Injected stem cells may not be directly contributing to a healing heart

Written by Alexander Marshall

Stem cells injected post-injury are stimulating heart regeneration in mice but are not contributing, according to a new study.

Researchers from Cincinnati Children’s Hospital Medical Centre (OH, USA) have claimed that stem cells do not contribute to regenerating cardiac tissue when they are injected into mice. The work could undermine clinical trials currently investigating the potential for stem cells to cause regeneration of cardiac tissue but does open a new avenue of treatment possibilities.

The work, led by Jeffery Molkentin (Cincinnati Children’s Hospital Medical Centre) and published in Nature, suggests that stem cells injected into post-infarction mice do allow for a significant improvement in regeneration; however, the same effect could be achieved with dead cells or zymosan, a chemical compound that activates the innate immune response. The authors concluded that the injection of the cells and subsequent innate immune response was what led to the regeneration of the heart tissue and not the stem cell qualities of the c-kit+ cells injected.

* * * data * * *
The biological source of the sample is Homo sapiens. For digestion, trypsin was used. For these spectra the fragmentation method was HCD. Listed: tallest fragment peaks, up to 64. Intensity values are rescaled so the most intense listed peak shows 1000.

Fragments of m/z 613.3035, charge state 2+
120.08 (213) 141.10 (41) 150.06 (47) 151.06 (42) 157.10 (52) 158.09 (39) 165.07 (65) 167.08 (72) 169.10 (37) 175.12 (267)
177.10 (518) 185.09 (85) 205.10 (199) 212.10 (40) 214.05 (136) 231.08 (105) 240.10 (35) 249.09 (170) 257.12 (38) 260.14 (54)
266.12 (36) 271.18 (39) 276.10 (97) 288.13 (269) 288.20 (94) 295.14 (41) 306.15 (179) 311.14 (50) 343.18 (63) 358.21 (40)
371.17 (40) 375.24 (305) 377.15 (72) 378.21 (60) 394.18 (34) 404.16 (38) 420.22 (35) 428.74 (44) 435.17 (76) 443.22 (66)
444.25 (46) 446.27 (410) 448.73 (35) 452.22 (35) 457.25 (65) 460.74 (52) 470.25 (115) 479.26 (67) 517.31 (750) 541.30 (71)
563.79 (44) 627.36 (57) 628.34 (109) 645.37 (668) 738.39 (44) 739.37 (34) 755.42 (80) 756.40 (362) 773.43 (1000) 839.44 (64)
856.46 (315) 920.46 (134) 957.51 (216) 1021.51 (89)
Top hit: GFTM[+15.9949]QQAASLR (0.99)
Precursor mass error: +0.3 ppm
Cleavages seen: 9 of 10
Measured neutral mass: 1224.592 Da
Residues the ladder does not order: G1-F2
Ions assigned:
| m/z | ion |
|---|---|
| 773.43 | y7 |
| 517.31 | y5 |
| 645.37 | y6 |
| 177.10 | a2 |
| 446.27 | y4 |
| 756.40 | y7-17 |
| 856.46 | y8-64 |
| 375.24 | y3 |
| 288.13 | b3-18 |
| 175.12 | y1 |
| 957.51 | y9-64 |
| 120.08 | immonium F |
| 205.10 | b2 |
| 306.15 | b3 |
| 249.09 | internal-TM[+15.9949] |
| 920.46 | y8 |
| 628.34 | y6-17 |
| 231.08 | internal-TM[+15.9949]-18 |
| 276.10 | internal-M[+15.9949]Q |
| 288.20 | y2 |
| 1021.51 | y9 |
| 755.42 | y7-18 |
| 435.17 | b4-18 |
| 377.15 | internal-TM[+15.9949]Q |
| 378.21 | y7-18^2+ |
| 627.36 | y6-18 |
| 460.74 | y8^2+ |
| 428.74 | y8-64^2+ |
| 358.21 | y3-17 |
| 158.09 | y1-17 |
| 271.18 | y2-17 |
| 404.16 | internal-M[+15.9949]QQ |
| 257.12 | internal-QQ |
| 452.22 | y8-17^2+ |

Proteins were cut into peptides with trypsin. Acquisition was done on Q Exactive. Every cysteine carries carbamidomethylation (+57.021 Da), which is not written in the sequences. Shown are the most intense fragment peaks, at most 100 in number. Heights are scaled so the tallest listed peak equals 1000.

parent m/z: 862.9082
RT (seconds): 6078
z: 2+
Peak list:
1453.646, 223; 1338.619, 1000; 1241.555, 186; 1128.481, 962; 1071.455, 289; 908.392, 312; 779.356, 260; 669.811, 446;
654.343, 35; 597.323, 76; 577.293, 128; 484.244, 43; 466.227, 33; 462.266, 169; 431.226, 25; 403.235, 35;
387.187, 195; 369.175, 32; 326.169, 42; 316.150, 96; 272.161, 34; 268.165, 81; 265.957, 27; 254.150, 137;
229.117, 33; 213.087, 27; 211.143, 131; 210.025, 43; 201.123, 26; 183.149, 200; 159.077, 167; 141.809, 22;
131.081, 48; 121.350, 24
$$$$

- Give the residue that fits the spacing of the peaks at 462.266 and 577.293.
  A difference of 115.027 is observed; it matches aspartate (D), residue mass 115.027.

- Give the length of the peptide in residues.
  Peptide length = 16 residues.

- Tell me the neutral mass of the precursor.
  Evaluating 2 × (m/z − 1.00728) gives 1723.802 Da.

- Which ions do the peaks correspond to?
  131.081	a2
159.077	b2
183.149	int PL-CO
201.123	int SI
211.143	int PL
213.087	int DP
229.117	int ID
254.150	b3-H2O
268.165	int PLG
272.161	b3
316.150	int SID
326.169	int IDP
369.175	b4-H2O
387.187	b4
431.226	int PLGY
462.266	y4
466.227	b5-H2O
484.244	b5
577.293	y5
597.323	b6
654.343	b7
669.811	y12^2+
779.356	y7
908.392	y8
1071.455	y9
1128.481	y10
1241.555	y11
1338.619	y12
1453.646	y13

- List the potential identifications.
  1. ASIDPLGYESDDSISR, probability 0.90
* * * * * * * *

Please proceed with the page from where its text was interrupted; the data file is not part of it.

“The innate immune response acutely altered cellular activity around the injured area of the heart so that it healed with a more optimized scar and improved contractile properties,” stated Molkentin. “The implications of our study are very straight forward and present important new evidence about an unsettled debate in the field of cardiovascular medicine.”

By recruiting macrophages and activating standard wound healing pathways, the researchers believe that they were able to significantly increase the regeneration of the heart compared to those that were not injected, improving stretch and strength. Intriguingly, their findings demonstrated that this effect was not visible when the cells were introduced away from the site of damage, suggesting that the therapies currently being trialed may be designed incorrectly.

“Most of the current trials were also incorrectly designed because they infuse cells into the vasculature,” explained Molkentin. “Our results show that the injected material has to go directly into the heart tissue flanking the infarct region. This is where the healing is occurring and where the macrophages can work their magic.”

Beside the discovery that regeneration could be achieved by dead cells and chemical compounds, the team were then shocked to discover that zymosan actually led to a slightly greater and longer benefit to the tissue, over the transplanted stem cells.

In future, the researchers plan to investigate the role macrophages could play in healing damaged heart tissue, as well as the optimal way to utilize the effect of zymosan.

Source: Vagnozzie R, Maillet M, Sargent M, et al. An acute immune response underlies the benefit of cardiac stem-cell therapy. Nature. doi:10.1038/s41586-019-1802-2 (2019) (Epub ahead of print)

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